Seattle City Council President M. Lorena González is running for mayor, she announced Wednesday morning, making her the most prominent candidate yet in the race to succeed Mayor Jenny Durkan.

A member of the City Council since 2016, and council president since 2020, González has twice been elected to her citywide seat, winning with more than 70% of the vote in 2015 and 2017.

González, whose parents were undocumented migrant farm workers in the Yakima Valley, stressed her personal history in announcing her campaign and called for “bold and progressive action that overcomes the status quo.”

“When I first came to this city as a bright-eyed fifth-grader on a field trip, I remember just being in awe of what the city represents, in terms of giving people like me a shot and an opportunity to succeed,” González said in an interview.

She described the pandemic as both a turning point and an opportunity to build a city “that is truly going to work for everyone, not just the powerful.”

“We can think big, we can be bold and we can really look at how do we build complete neighborhoods that are livable, have access to child care, affordable housing, multimodal transportation, food access, internet, good jobs and really energetic vibrant small business districts,” González said.


Six other people, so far, have filed to run for mayor: Colleen Echohawk, the executive director of the Chief Seattle Club; Andrew Grant Houston, an architect and urban designer; Lance Randall, the leader of a South Seattle economic-development nonprofit; Henry Clay Dennison, who ran for governor under the Socialist Workers Party; Matthew Ervin and William Kopatich.

Durkan is not seeking reelection. The deadline to file as a candidate on the August primary ballot is May 21.

González moved to Seattle for law school and worked in private practice as a civil rights attorney for a decade before formally entering city politics. In one high-profile case, she represented a Latino man suing the Seattle Police Department after an officer threatened to beat the “Mexican piss” out of him. She won him a $150,000 settlement. The officer was demoted but not fired.

The case “reminded me about how oppressive our systems can be if we are not intentional about dismantling racism,” she said.

González was one of the seven (out of nine) City Council members who, this summer, called for cutting the Police Department budget by 50% in the wake of mass protests against systemic racism and police brutality.

The council ended up transferring or reallocating about 20% of the department’s budget.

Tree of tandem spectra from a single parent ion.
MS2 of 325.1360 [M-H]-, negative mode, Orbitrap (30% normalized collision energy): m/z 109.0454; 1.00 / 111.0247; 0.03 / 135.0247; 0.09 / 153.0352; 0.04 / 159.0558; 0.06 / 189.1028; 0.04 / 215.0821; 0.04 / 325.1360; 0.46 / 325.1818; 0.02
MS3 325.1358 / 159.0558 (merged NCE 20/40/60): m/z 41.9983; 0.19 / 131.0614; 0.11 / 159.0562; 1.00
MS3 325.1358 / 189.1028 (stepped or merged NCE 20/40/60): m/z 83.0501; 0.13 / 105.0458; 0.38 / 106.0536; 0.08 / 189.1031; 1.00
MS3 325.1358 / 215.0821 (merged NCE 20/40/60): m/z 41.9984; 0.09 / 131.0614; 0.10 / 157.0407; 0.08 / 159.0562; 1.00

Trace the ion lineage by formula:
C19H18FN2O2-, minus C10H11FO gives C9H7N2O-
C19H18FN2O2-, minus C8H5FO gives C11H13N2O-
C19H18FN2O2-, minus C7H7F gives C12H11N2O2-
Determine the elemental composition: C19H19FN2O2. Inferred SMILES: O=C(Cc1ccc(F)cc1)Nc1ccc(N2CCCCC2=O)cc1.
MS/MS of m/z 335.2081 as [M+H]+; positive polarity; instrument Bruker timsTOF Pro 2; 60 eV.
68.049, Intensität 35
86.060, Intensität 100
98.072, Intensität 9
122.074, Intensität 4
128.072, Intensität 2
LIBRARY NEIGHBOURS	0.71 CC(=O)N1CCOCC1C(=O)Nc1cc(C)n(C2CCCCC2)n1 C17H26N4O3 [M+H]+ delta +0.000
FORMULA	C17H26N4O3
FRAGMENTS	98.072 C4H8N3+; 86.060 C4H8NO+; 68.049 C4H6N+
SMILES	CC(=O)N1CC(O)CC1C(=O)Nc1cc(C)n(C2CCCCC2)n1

González did not answer when asked if she would remain committed to a 50% cut. Instead, she stressed the importance of choosing a new police chief, which Durkan will likely leave to the next mayor. The department is currently run by interim Chief Adrian Diaz.

The next police chief, she said, will need to “be committed to transforming the police department and to reimagining what our public safety service model is going to be.”

Prior to running for City Council, González served as a commissioner on the Seattle Ethics and Elections Commission and was legal counsel for former Mayor Ed Murray. In 2017, she became the first council member to call for Murray to consider resigning over allegations he’d sexually abused teenagers decades ago.

She briefly launched a campaign for state attorney general in 2019, before bowing out when Gov. Jay Inslee decided to run for a third term as governor and Attorney General Bob Ferguson opted to run for reelection.

On the City Council, she’s helped pass a broad swath of progressive legislation, including a 2017 police oversight reform law, secure scheduling for fast-food workers, campaign finance reform measures and gun safety ordinances.

She’s also, along with the rest of local government, struggled to deal with an ongoing homelessness crisis that’s been declared a civil emergency for the entirety of her tenure on the council.


Dealing with the crisis, she said, will require “additional resources.” Seattle last summer passed a new tax on big businesses (with González’s support) to help pay for affordable housing and homelessness services. But if Seattle is to become a “world-class livable city,” González said, “we are going to need everyone on board, especially big business.”

Homelessness, she said, is just a symptom, using her personal history to call for solutions to the root cause — poverty.

“I lived in child labor camps in Central Washington state where I didn’t have access to toilets and I didn’t have access to drinking water and I understand from a very deep level what it means to go without those basic needs,” she said. “As mayor, I would make sure that what we are going to be doing is looking at the system holistically to meet those basic needs to lift people out of poverty.”